Change the Custom Pagefile Size on Windows 7 computer.

When setting a custom pagefile through the windows gui interface, which of the following is correct?
Example: 2GB Custom Pagefile

Do you enter:

Minimum: 2000
Maximum: 2000


Minimum: 2048
Maximum: 2048

There are references from Microsoft Windows articles that say "2000" without the ending numbers.

However, there are just as many articles by others that use "2048" since it follows 4kb paging multiples.


I would be inclined to believe the Microsoft Support articles, which show pagefiles as being entered in flat numbers, like 3000 and 4000, but as I've seen soo many times over the years, many of those web pages are often refuted by a plethora of people, some of which have great clout, like Mark Russinovich. And then sometimes, the articles are simply outdated, so they no longer apply.


*Also, whatever is the correct answer, does it apply to all versions of Windows?


For the average user which makes up the vast majority of windows users, I agree, system managed is the best.


The reason I'm asking though, is because I am an avid tweaker, and hardcore gamer. I strive to get the absolute most out of my machine, and operating system.


For those types of people, system managed is not good.


I finally found an answer with information to back it up, during my countless hours of research...

I read this article several times, including many many others:

There is a small key piece of information that shows what is correct:

"When the memory being used by all the existing processes exceeds the available RAM, the operating system moves pages (4-KB pieces) of one or more virtual address spaces to the computer’s hard disk. This frees that RAM frame for other uses"

[4-KB] pieces is the important part.

In order to get the most EFFICIENT use of your pagefile it should be set in multiples of 4.

There is no incorrect size per say, but if you want it to be most efficient, for those of us that have performance/stability OCD in our computers and like to tweak everything perfectly. Use a multiple of 4.

I.E. 1024, 2048, etc.

Also, for those that are curious for more info. A pagefile is REQUIRED by many games and applications to even Launch. Also, if you enable the console in-game and read the data after launching the program, (for those games/programs that do start without a pagefile) check your application log files, you may find errors when you set pagefile to disabled. Most programs will run with it disabled, but they often complain about it.

Yes there is a stupidly miniscule performance increase by disabling the pagefile, due to a reduction in system overhead, however it's so small (do your own testing and benchmarks, it's only a few points) that you ultimately lose as much as you gain, or more, in terms of stability. Also, because you now have extra data being written to those log files, you have increased overhead from hard drive writes, thus losing any performance benefit you just gained.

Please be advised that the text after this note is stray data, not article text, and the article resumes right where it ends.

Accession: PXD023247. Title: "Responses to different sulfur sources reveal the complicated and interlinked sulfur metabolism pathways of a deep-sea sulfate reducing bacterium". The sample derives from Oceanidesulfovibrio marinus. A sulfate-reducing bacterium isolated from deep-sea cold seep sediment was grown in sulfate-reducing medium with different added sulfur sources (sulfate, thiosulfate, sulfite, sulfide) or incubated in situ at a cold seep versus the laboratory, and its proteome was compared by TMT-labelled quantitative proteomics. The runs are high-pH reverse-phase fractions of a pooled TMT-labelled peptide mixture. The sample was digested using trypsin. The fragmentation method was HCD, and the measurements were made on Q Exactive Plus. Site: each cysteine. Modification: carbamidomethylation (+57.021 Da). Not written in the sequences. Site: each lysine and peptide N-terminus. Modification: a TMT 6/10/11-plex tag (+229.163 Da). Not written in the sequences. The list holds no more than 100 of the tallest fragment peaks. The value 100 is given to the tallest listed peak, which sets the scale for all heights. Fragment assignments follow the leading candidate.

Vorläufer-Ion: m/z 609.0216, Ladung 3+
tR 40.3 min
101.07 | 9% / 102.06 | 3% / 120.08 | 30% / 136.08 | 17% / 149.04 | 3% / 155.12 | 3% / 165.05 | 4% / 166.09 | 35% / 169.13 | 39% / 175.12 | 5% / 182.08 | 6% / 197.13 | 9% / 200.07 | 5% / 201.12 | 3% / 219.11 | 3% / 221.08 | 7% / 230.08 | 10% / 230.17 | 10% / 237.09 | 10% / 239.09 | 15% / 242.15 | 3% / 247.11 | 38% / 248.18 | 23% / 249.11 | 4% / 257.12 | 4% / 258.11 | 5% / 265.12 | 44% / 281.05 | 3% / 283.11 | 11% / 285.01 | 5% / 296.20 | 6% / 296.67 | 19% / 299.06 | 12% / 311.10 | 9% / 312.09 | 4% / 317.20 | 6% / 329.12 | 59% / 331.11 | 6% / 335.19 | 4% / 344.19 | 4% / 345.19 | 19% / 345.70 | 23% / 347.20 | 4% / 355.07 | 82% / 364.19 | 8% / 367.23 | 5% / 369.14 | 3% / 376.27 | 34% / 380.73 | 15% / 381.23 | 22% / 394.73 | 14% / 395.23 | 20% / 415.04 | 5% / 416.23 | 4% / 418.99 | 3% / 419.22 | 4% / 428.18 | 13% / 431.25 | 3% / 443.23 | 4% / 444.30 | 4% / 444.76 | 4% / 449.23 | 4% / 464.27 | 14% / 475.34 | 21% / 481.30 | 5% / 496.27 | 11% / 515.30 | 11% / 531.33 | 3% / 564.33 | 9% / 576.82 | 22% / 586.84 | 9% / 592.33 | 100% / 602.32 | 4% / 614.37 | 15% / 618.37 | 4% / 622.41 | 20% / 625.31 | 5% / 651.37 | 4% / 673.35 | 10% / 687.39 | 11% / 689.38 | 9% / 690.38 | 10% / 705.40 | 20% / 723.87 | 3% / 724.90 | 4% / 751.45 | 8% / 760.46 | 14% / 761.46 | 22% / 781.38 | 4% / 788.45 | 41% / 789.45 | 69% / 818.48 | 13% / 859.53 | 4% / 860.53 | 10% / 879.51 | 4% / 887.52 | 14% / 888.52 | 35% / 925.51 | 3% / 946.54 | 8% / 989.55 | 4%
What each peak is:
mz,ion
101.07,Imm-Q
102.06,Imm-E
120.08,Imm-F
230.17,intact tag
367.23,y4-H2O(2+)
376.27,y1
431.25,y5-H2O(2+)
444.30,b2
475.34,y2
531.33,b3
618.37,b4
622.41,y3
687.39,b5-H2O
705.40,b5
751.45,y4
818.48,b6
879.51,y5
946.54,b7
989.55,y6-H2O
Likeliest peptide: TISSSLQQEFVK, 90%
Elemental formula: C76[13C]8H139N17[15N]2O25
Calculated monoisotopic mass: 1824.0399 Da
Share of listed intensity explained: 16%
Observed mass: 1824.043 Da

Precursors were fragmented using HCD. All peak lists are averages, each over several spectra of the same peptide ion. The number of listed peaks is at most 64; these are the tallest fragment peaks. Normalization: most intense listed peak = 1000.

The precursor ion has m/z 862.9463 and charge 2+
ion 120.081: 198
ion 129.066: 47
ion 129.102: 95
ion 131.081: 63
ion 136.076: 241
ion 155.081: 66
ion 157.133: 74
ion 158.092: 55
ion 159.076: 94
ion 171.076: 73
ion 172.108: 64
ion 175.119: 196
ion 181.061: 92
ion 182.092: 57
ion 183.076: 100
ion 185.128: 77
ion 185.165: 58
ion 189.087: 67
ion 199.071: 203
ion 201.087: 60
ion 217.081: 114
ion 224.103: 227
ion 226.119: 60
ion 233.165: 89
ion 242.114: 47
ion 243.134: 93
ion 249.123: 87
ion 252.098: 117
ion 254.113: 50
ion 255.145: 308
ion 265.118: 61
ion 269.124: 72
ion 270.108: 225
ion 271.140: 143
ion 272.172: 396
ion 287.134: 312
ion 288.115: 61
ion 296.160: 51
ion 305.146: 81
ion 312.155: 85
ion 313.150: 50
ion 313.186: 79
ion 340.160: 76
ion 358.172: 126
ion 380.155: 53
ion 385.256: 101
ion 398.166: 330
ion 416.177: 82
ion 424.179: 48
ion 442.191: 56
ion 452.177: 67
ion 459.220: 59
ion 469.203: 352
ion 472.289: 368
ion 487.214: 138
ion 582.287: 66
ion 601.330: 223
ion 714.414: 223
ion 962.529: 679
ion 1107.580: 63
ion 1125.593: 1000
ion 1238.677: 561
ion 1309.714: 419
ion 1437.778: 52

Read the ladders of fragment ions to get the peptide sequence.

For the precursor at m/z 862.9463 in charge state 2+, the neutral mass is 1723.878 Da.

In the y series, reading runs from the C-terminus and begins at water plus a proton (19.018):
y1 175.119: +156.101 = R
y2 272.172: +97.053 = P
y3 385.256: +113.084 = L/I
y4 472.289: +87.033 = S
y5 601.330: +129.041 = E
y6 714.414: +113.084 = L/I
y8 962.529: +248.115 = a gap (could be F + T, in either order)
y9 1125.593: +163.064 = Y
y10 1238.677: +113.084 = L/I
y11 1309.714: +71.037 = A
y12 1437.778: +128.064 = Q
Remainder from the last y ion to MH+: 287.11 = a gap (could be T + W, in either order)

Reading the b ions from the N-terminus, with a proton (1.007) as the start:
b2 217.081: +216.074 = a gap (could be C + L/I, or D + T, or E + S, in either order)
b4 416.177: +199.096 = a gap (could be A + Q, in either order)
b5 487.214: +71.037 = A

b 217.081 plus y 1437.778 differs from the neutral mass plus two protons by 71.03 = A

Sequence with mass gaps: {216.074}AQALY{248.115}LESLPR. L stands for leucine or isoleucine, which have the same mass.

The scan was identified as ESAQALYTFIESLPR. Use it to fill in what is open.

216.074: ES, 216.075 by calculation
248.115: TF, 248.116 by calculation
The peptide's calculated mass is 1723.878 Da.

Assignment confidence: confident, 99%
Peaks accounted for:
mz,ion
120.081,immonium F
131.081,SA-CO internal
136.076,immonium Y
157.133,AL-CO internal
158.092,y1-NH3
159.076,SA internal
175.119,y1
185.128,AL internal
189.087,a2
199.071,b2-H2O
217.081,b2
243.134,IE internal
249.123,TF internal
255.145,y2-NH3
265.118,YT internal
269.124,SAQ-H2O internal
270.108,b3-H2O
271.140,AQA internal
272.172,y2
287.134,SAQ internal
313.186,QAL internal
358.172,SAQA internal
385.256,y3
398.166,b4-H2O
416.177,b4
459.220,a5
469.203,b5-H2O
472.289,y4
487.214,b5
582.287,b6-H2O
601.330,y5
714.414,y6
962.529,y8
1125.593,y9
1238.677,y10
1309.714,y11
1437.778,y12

Everyone argues this issue so often, but never really says "WHY" to disable it, or to set it. Those are the reasons, and you can test them yourselves. They are true, I've done it multiple times and tested it over and over, in my quest for the perfectly tweaked system for hardcore gaming. Its fairly easy to do.

Also, for those who want the most optimum setup, you'll also want to set the minimum and maximum size to the same amount.

This helps prevent the pagefile from being fragmented, due to fluctuating sizing. Also it helps to alleviate issues on the hard disk platter, because games and other software will get installed in the spaces adjacent to the pagefile, so if you have a pagefile that needs to grow due to heavy computer usage, it has nowhere to grow, so it literally moves and recreates itself to the next open block of your hard drive, which is further back on the plates, which as many people know, the further back you go on a hard drive, the slower the access times are.


The best thing to do for these types of users, is to disable pagefile completely (steps can be found on google) after a FRESH install of the OS. Then defrag the hard drive to make it contiguous. Restart PC, wait for everything to finish loading, all background process to finish. Then defrag one more time, including the Freespace on the drive, only specialized defragmenters can do this, IE. Defraggler by Piriform for example. Then set the pagefile to a static number, like 2048-2048 min/max.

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Question Info

Last updated March 15, 2018 Views 1,639 Applies to: